If Obama abandons the public insurance option, it would be at least the second time he's made major concessions to powerful stakeholders in the healthcare debate.
In June, the administration made a deal with the nation's main drug lobby, the Pharmaceutical Research and Manufacturers of America, or PhRMA, which agreed to provide $80 billion in cost savings over 10 years and to promote healthcare reform in a multimillion-dollar ad campaign.
In return, the White House agreed to consider the $80 billion as a cap on PhRMA's costs in the overhaul legislation. In addition, the White House agreed not to require rebates on sales of commonly prescribed drugs to patients enrolled jointly in Medicaid and Medicare.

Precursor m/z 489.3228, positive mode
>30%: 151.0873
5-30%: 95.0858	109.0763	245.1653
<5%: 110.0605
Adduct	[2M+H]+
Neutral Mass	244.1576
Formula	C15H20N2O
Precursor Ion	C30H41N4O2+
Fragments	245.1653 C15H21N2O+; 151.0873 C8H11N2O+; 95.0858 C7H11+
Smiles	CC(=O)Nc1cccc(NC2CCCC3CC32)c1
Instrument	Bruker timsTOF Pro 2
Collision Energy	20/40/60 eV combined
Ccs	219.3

Business and conservative groups blasted the deal because it obligates PhRMA to support other elements of Obama's overhaul plan.
Liberals said Obama didn't drive a hard enough bargain with drug makers. House Speaker Nancy Pelosi (D-San Francisco) said the House might not honor any deal with PhRMA.